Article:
Major League Baseball put star Los Angeles Dodgers pitcher Trevor Bauer on administrative leave in the wake of disturbing sexual assault allegations made against the Cy Young Award winner.
A woman provided graphic details and photos of her alleged encounters with Bauer in a request for a domestic violence restraining order filed this week in L.A. County Superior Court.
Bauer's agent, Jon Fetterolf, previously said that his client "had a brief and wholly consensual sexual relationship" with the woman earlier this year that she initiated. Bauer has not been charged with any crime.
Police in Pasadena, California, have confirmed they are investigating Bauer, a Southern California native who signed with the Dodgers this winter.
“MLB’s investigation into the allegations made against Trevor Bauer is ongoing. While no determination in the case has been made, we have made the decision to place Mr. Bauer on seven-day administrative leave effective immediately," MLB said in a statement on Friday afternoon.
"MLB continues to collect information in our ongoing investigation concurrent with the Pasadena Police Department’s active criminal investigation. We will comment further at the appropriate time.”
The Dodgers are in the nation's capital right now for a series against the Washington Nationals.
Bauer had been slated to be the Dodgers starting pitcher on Sunday.
Bauer's agents said Friday their client will not appeal and that the MLB action does not "in any way reflect a finding" of wrongdoing.
"We reaffirm our original statement and refute [the woman's] allegations in the strongest possible terms," Bauer's agents Fetterolf and Rachel Luba said in a statement.
"Mr. Bauer will not appeal MLB's decision to place him on administrative leave at this time in an effort to minimize any distractions to the Dodgers organization and to his teammates."
Dodgers President Stan Kasten said Friday that he accepted MLB's action: "I trust that process, to get us where it needs to go."
"I know what has been in the public domain," Kasten told reporters. "Apparently there's plenty more information that I have not been told, that I am not privy to, that I do not know anything about. And so I'm going to wait till all of that fact-gathering is complete and the decision was made."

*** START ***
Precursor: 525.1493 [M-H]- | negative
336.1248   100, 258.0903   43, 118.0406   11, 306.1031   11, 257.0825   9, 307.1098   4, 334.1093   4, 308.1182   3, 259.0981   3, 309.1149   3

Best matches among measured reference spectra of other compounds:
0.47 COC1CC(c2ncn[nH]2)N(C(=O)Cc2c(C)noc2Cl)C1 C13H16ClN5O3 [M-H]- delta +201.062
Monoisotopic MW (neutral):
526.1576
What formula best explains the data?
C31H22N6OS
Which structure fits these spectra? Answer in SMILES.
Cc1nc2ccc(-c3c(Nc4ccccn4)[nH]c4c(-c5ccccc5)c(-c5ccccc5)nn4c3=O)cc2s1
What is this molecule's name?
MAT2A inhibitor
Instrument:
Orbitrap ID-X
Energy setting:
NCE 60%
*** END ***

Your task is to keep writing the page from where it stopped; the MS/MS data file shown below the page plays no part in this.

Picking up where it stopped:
Bauer will not be with the team until further notice, the Dodgers said.
Manager Dave Roberts insisted that Bauer’s issue with police and MLB will not distract the club.
The Dodgers are locked in one of baseball’s most compelling races. They came into Friday night’s action in second place in the National League West, half-game behind the upstart San Francisco Giants and two games ahead of the third-place San Diego Padres.
“I’m not worried about the guys in the clubhouse right now. We had a great day today visiting the White House. Guys are ready to win a baseball game,” Roberts told reporters.
“There’s a lot of things that take place that are out of guys can control. We will focus on staying together and winning baseball games and nothing is going to change that.”
Bauer was not with the Dodgers on Friday as they visited the White House where they were honored for winning the 2020 World Series.
Bauer's addition to the Dodgers this past off-season was greeted by a groan across pro baseball as one of the sport's best teams appeared to improve.
The late-blooming Bauer, 30, has morphed into one of baseball’s best hurlers, mastering pitches with radical movements that have confounded flailing batters.
Modern metrics have been able to capture the number of revolutions the baseball spins between a pitcher's hand and the catcher's glove. The spin rate on Bauer's fastball and curveball this season are ranked in the 100th and 96th percentiles, respectively.